New NASCAR qualifying format set for Pocono debut

Danica Patrick takes her wadded up race car back to the pits in 2013 at Pocono. The unique trioval gives some drivers fits.

Brad Keselowski seems to have a handle on NASCAR’s new knockout qualifying format.

Through the first 13 races, Keselowski has started on the front row in his No. 2 Ford eight times. He has won two poles, including last week at Dover, and qualified second six times.

"Speed is the backbone of any success in motor sports," Keselowski said. "That doesn’t mean it is the totality of what you need. You need more than just that. You have to execute and you can’t make any mistakes across the board with all the ancillary things you have to work on with these cars. In that sense, we have a strong backbone and great speed and we have been executing very well on qualifying day. We have to keep it up. It has been great."

Today, the knockout qualifying format will be used at Pocono Raceway for the first time when the NASCAR Sprint Cup Series arrives for the Pocono 400 weekend at the 2.5-mile triangular track in Long Pond.

Here’s how it works:

There are three segments. The first one lasts 25 minutes with all of the cars on the track making laps. At the end of the session, the top 24 cars will advance to the second segment while cars 25 through 43 will be locked into their respective starting positions.

The second segment lasts 10 minutes. The 12 fastest cars will move on to the final segment while Nos. 13 through 24 will be locked into their respective starting spots.

Segment three lasts five minutes with the fastest car winning the pole, the second-fastest starting second and so on.

A five-minute break is held between each segment.

Most of the drivers enjoy the new qualifying format.

"Even though we haven’t done very well at it or I haven’t done very well at it, it doesn’t mean I don’t like it. I do," Jeff Gordon said. "We just have to get the balance of the car a little bit closer for this type of format."

Keselowski said the new format puts more skill and instinct into qualifying.

"I think we all have an interest in seeing the teams that put the most skill and thought into it running up front and winning," Keselowski said.

Because it is the first time the format will be used at Pocono, the drivers are curious to see how it works.

“For the most part, I think you will see something pretty similar that you have seen at the other tracks, with cars trying to get clean air to get a decent lap in," said Joey Logano.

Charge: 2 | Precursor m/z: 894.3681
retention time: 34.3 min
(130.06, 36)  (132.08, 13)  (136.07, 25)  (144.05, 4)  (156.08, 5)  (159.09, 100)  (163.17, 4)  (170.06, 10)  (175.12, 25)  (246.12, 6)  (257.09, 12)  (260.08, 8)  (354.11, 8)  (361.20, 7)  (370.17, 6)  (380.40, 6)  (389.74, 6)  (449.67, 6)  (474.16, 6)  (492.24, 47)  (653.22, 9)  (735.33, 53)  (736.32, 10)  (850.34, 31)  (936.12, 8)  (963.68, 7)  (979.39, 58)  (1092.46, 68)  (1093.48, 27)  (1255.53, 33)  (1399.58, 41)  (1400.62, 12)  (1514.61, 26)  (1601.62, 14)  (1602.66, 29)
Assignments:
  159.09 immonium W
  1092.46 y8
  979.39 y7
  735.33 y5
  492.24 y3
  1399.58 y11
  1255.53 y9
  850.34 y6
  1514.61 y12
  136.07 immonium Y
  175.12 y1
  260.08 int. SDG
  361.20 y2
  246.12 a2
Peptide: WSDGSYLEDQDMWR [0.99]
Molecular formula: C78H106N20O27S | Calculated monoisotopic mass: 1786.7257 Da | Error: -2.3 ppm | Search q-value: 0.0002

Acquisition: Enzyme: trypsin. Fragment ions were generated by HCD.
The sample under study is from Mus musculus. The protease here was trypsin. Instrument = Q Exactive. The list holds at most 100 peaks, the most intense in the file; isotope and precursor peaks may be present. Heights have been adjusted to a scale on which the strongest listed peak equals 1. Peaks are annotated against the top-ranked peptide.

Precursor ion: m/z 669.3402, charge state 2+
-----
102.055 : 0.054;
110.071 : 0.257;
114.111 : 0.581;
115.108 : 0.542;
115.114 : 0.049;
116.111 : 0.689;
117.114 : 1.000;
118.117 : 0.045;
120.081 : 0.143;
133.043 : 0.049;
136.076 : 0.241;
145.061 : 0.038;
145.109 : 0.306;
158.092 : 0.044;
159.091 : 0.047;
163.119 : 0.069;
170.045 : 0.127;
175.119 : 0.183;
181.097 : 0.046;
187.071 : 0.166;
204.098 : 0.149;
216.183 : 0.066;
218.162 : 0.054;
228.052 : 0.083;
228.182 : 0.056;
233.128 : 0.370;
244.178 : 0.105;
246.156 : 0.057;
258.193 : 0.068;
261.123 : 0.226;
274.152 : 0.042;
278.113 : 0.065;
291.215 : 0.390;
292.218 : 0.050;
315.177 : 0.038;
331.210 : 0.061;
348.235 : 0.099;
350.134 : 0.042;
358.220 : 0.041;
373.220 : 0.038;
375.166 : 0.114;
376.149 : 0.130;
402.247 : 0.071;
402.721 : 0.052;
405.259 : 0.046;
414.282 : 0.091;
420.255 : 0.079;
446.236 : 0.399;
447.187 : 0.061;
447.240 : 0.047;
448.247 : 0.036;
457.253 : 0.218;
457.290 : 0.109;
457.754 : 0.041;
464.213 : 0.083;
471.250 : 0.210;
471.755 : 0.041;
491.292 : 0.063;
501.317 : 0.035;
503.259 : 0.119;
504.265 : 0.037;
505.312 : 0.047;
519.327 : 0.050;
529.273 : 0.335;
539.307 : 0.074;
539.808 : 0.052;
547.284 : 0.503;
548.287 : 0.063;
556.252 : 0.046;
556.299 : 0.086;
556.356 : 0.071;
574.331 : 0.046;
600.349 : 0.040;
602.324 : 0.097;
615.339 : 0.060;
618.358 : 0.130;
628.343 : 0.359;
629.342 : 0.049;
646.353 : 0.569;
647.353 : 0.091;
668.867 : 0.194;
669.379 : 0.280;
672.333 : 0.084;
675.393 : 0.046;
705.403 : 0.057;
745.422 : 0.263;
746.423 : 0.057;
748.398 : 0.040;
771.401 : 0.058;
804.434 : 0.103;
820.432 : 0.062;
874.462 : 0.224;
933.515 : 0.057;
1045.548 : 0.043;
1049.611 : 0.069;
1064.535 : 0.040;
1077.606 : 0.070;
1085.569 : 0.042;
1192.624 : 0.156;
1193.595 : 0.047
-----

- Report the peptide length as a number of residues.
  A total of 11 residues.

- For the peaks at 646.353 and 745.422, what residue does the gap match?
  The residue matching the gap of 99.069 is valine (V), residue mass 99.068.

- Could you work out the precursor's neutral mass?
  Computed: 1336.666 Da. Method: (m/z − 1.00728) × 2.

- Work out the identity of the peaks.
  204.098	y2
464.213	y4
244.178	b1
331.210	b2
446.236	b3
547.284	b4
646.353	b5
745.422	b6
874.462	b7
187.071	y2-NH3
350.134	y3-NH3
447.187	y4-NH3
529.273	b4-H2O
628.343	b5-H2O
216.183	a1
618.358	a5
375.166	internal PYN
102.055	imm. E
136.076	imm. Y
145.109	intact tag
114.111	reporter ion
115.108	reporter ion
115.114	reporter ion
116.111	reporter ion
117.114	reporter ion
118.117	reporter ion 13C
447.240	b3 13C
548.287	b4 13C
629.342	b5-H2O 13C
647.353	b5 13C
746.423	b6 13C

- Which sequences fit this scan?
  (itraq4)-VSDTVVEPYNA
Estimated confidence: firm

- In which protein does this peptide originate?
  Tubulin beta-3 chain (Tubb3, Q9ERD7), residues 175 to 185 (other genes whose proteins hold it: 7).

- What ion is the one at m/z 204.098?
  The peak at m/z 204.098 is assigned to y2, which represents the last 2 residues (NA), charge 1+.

Jimmie Johnson, who holds the track qualifying record of 180.654 mph which he set in August, said he is curious to see how much of a factor tire wear will be. Because of how long a qualifying lap is at Pocono, he said the tires are almost out of grip by the time your car hits turn 3. So he wonders if there might be a fall off in speed.

“It’s the same for everyone and there is enough room on that race track you should be able to get a clean lap and not have to worry about traffic," Johnson said. “I think the format will work well. If you are fortunate enough to time it and get a tow down the front straightaway when somebody is finishing their lap and you are getting up to speed, that could be beneficial to you."

Weather might not be as much of an issue as in the past. Keselowski said Pocono is one of the most sensitive tracks as it pertains to sun and clouds. Under the old qualifying format, if a driver happened to have his turn come up and cloud cover drifted over the track, it could help him during his lap because the track temperature would cool.

Now, since all cars are running at once, they are running under the same conditions.

“It is a fair opportunity for everyone," Keselowski said. “There is nothing that keeps you on pit road if you want to go out. That eliminates a lot of those variables and it is in your hands to make the right decision."

New format or not, Gordon believes qualifying at Pocono will still be a white-knuckle, hold-your-breath experience.

“You’ve really got to be committed and put the car on the edge," Gordon said. “Even though you can breathe down those long straightaways, you are holding your breath through those corners with the shifting and all the things that are involved.

“Not sure whether or not drafting is going to come into play. I’m not saying we would be bumper-to-bumper, but you might want a car out in front of you to get a little bit of a draft at Pocono. We won’t truly know until we go there and experience it."

Practice for the Sprint Cup drivers is today from noon to 1:20 p.m. Qualifying is scheduled to begin at 4:40 p.m.

On Saturday, there are two practice sessions from 9 to 10 a.m. and 11:30 a.m to 12:20 p.m. Then Sunday, the Pocono 400 is scheduled to get the green flag shortly after 1 p.m. Times Tribune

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